Housing authority looking to sell affordable homes to pay off debt

Published: Dec. 2, 2021 at 12:51 PM EST|Updated: Dec. 2, 2021 at 6:27 PM EST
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CHARLESTON COUNTY, S.C. (WCSC) - The Charleston County Housing and Redevelopment Authority is looking to sell 18 of its homes slated for affordable housing to pay off around $800,000 in debt.

CCHRA manages Joseph Floyd Manor, Brighton Place and about 135 other houses in the county. The organization is a separate entity from both the county and the City of Charleston.

“What will happen with the proceeds is that we will effectively put it into the housing stock we currently maintain,” said CCHRA CEO Franklin Scott. “What it will do is effectively extend the useful life of the properties that we continue to work with in support of affordable housing.”

The homes CCHRA is selling are currently uninhabited and have been for more than a year. Scott says they don’t have the cash to fix them up right now, thus opting to sell them to an organization that can.

“All of these 18 homes are homes with the housing authority that are offline,” said Sandino Moses, chairman of the CCHRA board. “When I say they are offline, I mean that over a period of some years, as far as hurricane damage over the years and not receiving funds from HUD, the houses were damaged. When the houses are damaged they can’t be occupied and every day we lose money.”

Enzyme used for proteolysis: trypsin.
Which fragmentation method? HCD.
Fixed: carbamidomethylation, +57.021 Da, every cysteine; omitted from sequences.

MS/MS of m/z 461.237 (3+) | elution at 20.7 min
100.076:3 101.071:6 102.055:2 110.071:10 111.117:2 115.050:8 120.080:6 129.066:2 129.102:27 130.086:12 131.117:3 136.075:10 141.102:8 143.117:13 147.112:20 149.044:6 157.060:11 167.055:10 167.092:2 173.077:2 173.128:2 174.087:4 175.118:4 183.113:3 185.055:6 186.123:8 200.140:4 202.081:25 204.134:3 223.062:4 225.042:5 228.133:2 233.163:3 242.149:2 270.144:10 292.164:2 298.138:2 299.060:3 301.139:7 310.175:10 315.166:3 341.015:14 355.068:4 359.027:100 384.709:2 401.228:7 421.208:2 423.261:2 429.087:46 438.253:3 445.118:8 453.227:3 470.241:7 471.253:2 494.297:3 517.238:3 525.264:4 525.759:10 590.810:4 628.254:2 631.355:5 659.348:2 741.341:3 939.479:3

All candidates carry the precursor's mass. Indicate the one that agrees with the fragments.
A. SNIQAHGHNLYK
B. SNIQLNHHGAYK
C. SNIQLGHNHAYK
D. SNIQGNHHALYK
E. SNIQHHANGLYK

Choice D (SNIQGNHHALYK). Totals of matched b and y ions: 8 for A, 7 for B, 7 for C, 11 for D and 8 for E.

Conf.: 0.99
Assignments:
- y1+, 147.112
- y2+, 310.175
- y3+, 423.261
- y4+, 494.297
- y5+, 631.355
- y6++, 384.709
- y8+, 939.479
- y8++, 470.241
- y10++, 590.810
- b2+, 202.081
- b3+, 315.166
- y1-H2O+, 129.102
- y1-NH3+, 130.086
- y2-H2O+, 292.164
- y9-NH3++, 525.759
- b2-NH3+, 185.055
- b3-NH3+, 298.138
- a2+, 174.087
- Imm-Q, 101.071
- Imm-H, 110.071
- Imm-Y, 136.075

The plan is to sell the homes to the Charleston County Council for $2.47 million. The plan went before the Charleston County Finance Committee on Thursday night and was approved.

Chairman of the council, Teddy Pryor, says they plan to use American Rescue Plan funds to make the purchase, fix up the homes and then provide them again as affordable properties.

Moses, Pryor and Scott all see this arrangement as a win-win. The county is using essentially free money from the federal government to purchase housing they can make affordable for low-income families and CCHRA gets out of property that is weighing down its finances.

“We look forward to the opportunity because it opens up us to be able to have the flexibility to pursue private finance and to support our housing activities,” Scott said. “Because in the long run sustainability is the biggest challenge that we face.”

In previous meetings, the CCHRA board has wrestled with the idea of replacing or refurbishing the current, decades old Joseph Floyd Manor. Clearing the organization’s debt is the first big step in making that goal a reality.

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